Psychological Trauma in Late Nineteenth-Century American Short Fiction

2019-11-25T12:05:56Z (GMT) by Sossie Kechichian
This thesis explores how late-nineteenth century American short fiction can be seen to have contributed to the changing notion of trauma as a psychological concept. Although in the later stages of the nineteenth-century trauma was still understood by the medical field in association with physical shock or injury, many late-nineteenth century fiction writers demonstrated in their works an awareness that trauma could in fact be purely psychological. Also, during this era, women’s mental illnesses—which usually resulted from traumatic experiences or situations—were often classified under the fluid and ambiguous diagnosis of hysteria. Charlotte Gilman challenged this classification and rather understood these maladies in congruence with what has become identified as post-traumatic stress disorder.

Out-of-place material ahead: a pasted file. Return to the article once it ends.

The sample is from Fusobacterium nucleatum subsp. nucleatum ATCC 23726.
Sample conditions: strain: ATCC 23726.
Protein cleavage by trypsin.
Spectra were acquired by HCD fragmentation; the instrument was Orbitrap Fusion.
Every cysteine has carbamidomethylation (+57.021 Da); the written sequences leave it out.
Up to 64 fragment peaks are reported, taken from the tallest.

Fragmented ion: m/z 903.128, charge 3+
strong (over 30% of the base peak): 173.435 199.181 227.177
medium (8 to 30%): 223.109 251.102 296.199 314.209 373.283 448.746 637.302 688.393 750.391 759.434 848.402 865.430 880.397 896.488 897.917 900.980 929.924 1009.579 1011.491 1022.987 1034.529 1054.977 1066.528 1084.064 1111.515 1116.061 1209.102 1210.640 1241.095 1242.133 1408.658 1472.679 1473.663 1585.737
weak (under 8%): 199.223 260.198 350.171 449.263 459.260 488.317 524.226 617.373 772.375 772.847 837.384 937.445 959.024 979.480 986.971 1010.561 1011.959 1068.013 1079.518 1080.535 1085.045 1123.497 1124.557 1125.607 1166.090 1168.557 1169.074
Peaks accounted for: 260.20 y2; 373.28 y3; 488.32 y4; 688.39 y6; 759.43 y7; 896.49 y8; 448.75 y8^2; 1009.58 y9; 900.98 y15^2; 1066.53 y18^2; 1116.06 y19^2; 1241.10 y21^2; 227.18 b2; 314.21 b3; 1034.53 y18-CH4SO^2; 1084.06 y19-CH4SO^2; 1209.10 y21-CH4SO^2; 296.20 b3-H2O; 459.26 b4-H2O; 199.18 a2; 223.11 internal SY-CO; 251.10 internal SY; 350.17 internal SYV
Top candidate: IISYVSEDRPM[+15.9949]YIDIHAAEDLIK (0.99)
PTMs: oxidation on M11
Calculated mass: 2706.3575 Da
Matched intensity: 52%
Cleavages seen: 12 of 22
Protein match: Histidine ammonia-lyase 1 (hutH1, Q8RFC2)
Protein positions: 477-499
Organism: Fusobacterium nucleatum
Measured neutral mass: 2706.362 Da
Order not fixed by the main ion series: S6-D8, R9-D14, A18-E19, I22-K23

I argue that these authors establish the psychological nature of trauma in their short fiction to correct limitations in the dominant nineteenth-century conception and to promote a more nuanced and accurate understanding of trauma. The authors selected for this thesis are Ambrose Bierce, Charlotte Perkins Gilman, Henry James, Stephen Crane and Mark Twain. These writers advocated a re-evaluation of trauma along with the re-evaluation of contextual or cultural conditions and belief systems, which, as their fictional work reveals, were greatly responsible for generating trauma in victimized individuals. The thesis centers on the dialogue that existed between science and literature in the late-nineteenth century, a dialogue that allowed for the development of psychological trauma. This interchange is introduced in this thesis through the fictional expressions of the aforementioned authors of the era.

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